Her answers are as concise as her writing, and she likes to show her readers another perspective of the world, through a child’s eyes. Aldwin has the luxury of being a full-time author and thus has many people talking in her head all at once; thankfully she took time to answer my infamous 20 questions which I found illuminating.
Now I can’t wait to read her next book.
Until then please enjoy her answers to my 20 Questions.
Twenty Questions With Gail Aldwin
- Every writer has that one book that made him or her want to be a writer, what’s yours?
There are so many books I admire, but I’m not sure any of them made me want to be a writer. I always thought there were stories in me that needed to find a way into the wider world but as I’m not an extrovert, writing seemed to be the obvious way to share the stories I wanted to tell.
- How old were you when you started writing?
I wrote letters when I lived overseas in my twenties. That was the start of my writing journey. Then I dabbled with short stories and monologues. When I had children, all my creative energy went into raising them and writing was left on the back burner. Later, when I went back to work, I realized I was investing too much into my teaching career and that I needed to rekindle my interest in writing to create a healthy work/life balance. I haven’t looked back since.
- Name four authors that you’d love to have lunch with.
I’m interested in writing from a child’s perspective for the adult market. It’s a curious skill to write with the limited and frequently naïve outlook of a child, so I’d like to learn from those who have done this successfully. Chatting over lunch with Emman Donoghue author of Room, Stephen Kelman author of Pidgeon English, Kate Hamer, author of The Girl in the Red Coat and Kit de Waal author of My Name is Leon would be ideal.
- What would you eat?
I don’t know about my guests, but I enjoy a good salad.
- How do you plot out your work?
I use a three-act structure marked out on a sheet of paper. I number the points along the arc to indicate different chapters. By this means, I have a visual guide to move between the plot and subplot and can see where points of tension need to arise.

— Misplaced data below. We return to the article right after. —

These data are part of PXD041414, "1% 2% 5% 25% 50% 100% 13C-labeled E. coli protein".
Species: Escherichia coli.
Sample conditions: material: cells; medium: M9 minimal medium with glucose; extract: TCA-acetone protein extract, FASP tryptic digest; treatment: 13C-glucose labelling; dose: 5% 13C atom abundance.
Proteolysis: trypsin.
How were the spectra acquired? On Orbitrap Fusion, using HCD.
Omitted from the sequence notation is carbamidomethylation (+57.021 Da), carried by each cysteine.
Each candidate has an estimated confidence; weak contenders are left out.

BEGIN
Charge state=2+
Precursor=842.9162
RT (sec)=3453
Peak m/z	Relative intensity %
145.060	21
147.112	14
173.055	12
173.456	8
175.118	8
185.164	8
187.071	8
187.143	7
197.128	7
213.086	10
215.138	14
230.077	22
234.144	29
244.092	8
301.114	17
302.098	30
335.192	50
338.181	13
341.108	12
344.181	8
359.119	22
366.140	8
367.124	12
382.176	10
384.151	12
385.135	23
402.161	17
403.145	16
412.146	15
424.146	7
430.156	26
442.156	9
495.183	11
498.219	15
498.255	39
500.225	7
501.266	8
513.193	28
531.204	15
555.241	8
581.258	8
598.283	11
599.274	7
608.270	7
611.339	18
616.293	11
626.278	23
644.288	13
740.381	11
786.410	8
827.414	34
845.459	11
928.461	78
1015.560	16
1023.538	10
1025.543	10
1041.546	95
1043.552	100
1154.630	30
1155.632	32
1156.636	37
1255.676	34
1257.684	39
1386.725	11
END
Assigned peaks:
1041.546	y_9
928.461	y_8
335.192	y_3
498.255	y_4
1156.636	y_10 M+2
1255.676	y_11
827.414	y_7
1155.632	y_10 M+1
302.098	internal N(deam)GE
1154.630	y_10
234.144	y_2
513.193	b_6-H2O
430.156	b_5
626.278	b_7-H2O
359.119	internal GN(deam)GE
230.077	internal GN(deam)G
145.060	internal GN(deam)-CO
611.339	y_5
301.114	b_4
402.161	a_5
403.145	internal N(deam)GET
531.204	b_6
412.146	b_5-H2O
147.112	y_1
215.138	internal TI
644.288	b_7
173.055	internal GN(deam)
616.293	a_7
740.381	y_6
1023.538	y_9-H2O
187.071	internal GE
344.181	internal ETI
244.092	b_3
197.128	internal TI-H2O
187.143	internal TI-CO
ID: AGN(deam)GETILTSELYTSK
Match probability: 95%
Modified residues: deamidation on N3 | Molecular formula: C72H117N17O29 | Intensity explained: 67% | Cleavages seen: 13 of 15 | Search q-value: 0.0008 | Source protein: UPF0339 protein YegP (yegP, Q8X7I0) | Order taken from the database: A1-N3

- Do you write in the morning or evening?
I used to write before paid employment in the morning. Now that I have the luxury of being a full-time writer, I write at any time of the day.
- Is there music on?
Writing in a silent room is my habit. There’s actually so much talking going on inside my head and between my characters that I need a bit of quiet to make out what they’re saying.
- What inspired your last story?
My debut novel The String Games draws upon the experience of losing my three-year-old son on the beach at Saint Jean de Luz in France for forty minutes. Writing the novel helped me integrate feelings of being an inadequate parent by realizing such an event could happen to anyone.
- Name three books so good you wish you wrote them.
- The God of Small Things by Arundhati Roy
- A Prayer for Owen Meany by John Irving
- The Sea by John Banville
10. What television shows, movies, or albums do you believe are written well?
I’ve just watched the UK Channel Four series The Virtues, written by Shane Meadows and co-writer Jack Thorne. It is based upon Meadows’ own experience of repressed childhood memories and stars the incomparable actor Stephen Graham. It tells the story of Joseph a fragile alcoholic who loses grip of his life when his son emigrates with his mother and new partner to Australia. Memories from Joseph’s early years are revealed when he tracks down the sister he was separated from as a child after their parents’ death.